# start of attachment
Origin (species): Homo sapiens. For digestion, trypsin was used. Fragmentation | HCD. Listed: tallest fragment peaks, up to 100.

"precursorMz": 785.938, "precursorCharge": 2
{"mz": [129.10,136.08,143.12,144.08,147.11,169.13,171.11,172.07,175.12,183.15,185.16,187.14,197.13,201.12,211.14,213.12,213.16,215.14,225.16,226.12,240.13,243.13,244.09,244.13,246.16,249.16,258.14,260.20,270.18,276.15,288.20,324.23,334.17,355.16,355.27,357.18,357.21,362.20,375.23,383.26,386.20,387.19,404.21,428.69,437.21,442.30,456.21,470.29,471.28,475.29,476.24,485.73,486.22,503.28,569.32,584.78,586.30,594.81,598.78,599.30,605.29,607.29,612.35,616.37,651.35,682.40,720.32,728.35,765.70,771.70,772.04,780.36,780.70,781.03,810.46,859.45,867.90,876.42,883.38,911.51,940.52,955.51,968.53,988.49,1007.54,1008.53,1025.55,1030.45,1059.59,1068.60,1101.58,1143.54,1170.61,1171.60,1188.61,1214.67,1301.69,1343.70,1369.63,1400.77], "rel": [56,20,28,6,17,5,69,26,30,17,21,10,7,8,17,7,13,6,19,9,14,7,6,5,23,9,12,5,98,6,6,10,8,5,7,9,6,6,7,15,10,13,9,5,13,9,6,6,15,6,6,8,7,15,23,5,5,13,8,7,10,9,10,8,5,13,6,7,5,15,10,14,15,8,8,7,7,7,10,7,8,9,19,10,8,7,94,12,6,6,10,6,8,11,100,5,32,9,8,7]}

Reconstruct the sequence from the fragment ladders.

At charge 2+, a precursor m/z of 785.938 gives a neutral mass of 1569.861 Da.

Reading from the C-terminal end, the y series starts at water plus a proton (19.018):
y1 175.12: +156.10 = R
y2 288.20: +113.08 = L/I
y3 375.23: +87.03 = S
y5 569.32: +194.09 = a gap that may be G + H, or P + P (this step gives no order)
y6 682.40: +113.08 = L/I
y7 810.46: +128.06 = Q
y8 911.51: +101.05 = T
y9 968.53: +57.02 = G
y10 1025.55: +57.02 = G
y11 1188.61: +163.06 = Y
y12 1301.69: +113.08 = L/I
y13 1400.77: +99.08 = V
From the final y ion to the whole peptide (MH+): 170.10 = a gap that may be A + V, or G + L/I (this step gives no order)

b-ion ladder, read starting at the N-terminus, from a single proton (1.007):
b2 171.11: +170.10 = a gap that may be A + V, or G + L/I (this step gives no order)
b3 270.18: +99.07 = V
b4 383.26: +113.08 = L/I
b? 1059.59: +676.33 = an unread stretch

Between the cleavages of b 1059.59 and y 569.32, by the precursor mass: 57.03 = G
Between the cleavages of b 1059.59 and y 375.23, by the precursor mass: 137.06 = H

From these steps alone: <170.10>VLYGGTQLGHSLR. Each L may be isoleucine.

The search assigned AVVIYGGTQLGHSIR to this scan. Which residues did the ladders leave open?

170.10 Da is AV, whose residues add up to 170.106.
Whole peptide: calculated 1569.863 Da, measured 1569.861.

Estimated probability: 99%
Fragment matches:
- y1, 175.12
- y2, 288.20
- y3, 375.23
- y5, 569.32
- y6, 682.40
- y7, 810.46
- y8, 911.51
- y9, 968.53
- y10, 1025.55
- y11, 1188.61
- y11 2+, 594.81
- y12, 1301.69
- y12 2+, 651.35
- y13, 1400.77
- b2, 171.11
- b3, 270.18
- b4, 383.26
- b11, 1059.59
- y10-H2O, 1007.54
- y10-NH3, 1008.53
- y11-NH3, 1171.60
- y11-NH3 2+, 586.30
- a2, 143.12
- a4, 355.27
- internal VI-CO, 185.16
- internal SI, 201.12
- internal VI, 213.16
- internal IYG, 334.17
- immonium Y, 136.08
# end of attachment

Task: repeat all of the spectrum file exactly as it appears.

Origin (species): Homo sapiens. For digestion, trypsin was used. Fragmentation | HCD. Listed: tallest fragment peaks, up to 100.

"precursorMz": 785.938, "precursorCharge": 2
{"mz": [129.10,136.08,143.12,144.08,147.11,169.13,171.11,172.07,175.12,183.15,185.16,187.14,197.13,201.12,211.14,213.12,213.16,215.14,225.16,226.12,240.13,243.13,244.09,244.13,246.16,249.16,258.14,260.20,270.18,276.15,288.20,324.23,334.17,355.16,355.27,357.18,357.21,362.20,375.23,383.26,386.20,387.19,404.21,428.69,437.21,442.30,456.21,470.29,471.28,475.29,476.24,485.73,486.22,503.28,569.32,584.78,586.30,594.81,598.78,599.30,605.29,607.29,612.35,616.37,651.35,682.40,720.32,728.35,765.70,771.70,772.04,780.36,780.70,781.03,810.46,859.45,867.90,876.42,883.38,911.51,940.52,955.51,968.53,988.49,1007.54,1008.53,1025.55,1030.45,1059.59,1068.60,1101.58,1143.54,1170.61,1171.60,1188.61,1214.67,1301.69,1343.70,1369.63,1400.77], "rel": [56,20,28,6,17,5,69,26,30,17,21,10,7,8,17,7,13,6,19,9,14,7,6,5,23,9,12,5,98,6,6,10,8,5,7,9,6,6,7,15,10,13,9,5,13,9,6,6,15,6,6,8,7,15,23,5,5,13,8,7,10,9,10,8,5,13,6,7,5,15,10,14,15,8,8,7,7,7,10,7,8,9,19,10,8,7,94,12,6,6,10,6,8,11,100,5,32,9,8,7]}

Reconstruct the sequence from the fragment ladders.

At charge 2+, a precursor m/z of 785.938 gives a neutral mass of 1569.861 Da.

Reading from the C-terminal end, the y series starts at water plus a proton (19.018):
y1 175.12: +156.10 = R
y2 288.20: +113.08 = L/I
y3 375.23: +87.03 = S
y5 569.32: +194.09 = a gap that may be G + H, or P + P (this step gives no order)
y6 682.40: +113.08 = L/I
y7 810.46: +128.06 = Q
y8 911.51: +101.05 = T
y9 968.53: +57.02 = G
y10 1025.55: +57.02 = G
y11 1188.61: +163.06 = Y
y12 1301.69: +113.08 = L/I
y13 1400.77: +99.08 = V
From the final y ion to the whole peptide (MH+): 170.10 = a gap that may be A + V, or G + L/I (this step gives no order)

b-ion ladder, read starting at the N-terminus, from a single proton (1.007):
b2 171.11: +170.10 = a gap that may be A + V, or G + L/I (this step gives no order)
b3 270.18: +99.07 = V
b4 383.26: +113.08 = L/I
b? 1059.59: +676.33 = an unread stretch

Between the cleavages of b 1059.59 and y 569.32, by the precursor mass: 57.03 = G
Between the cleavages of b 1059.59 and y 375.23, by the precursor mass: 137.06 = H

From these steps alone: <170.10>VLYGGTQLGHSLR. Each L may be isoleucine.

The search assigned AVVIYGGTQLGHSIR to this scan. Which residues did the ladders leave open?

170.10 Da is AV, whose residues add up to 170.106.
Whole peptide: calculated 1569.863 Da, measured 1569.861.

Estimated probability: 99%
Fragment matches:
- y1, 175.12
- y2, 288.20
- y3, 375.23
- y5, 569.32
- y6, 682.40
- y7, 810.46
- y8, 911.51
- y9, 968.53
- y10, 1025.55
- y11, 1188.61
- y11 2+, 594.81
- y12, 1301.69
- y12 2+, 651.35
- y13, 1400.77
- b2, 171.11
- b3, 270.18
- b4, 383.26
- b11, 1059.59
- y10-H2O, 1007.54
- y10-NH3, 1008.53
- y11-NH3, 1171.60
- y11-NH3 2+, 586.30
- a2, 143.12
- a4, 355.27
- internal VI-CO, 185.16
- internal SI, 201.12
- internal VI, 213.16
- internal IYG, 334.17
- immonium Y, 136.08